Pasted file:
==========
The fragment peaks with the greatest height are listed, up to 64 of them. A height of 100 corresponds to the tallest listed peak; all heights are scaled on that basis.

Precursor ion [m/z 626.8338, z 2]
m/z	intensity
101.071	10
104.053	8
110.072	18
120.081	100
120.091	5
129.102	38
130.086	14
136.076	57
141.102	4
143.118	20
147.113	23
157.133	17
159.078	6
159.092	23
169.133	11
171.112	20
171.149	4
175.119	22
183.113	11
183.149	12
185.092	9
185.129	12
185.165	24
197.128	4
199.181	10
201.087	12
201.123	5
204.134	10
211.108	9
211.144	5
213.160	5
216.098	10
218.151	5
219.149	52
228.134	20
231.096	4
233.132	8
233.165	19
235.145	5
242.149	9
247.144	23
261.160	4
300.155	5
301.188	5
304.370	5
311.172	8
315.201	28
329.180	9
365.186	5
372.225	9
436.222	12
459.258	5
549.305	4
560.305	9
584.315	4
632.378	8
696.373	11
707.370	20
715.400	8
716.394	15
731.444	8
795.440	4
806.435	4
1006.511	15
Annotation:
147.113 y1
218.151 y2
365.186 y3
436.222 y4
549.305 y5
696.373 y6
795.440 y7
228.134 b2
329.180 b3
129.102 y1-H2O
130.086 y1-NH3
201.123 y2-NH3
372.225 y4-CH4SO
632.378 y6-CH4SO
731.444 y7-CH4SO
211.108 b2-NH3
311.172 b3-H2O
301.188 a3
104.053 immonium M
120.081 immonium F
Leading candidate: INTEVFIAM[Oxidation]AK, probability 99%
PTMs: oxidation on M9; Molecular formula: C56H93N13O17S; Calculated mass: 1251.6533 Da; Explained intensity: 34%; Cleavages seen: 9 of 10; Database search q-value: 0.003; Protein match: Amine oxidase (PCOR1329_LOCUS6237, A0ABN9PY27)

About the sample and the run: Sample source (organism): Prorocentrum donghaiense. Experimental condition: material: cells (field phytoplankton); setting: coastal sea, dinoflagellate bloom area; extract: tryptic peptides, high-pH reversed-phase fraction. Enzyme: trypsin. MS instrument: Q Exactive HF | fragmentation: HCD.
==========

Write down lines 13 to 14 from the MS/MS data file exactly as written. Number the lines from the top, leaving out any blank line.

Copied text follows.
143.118	20
147.113	23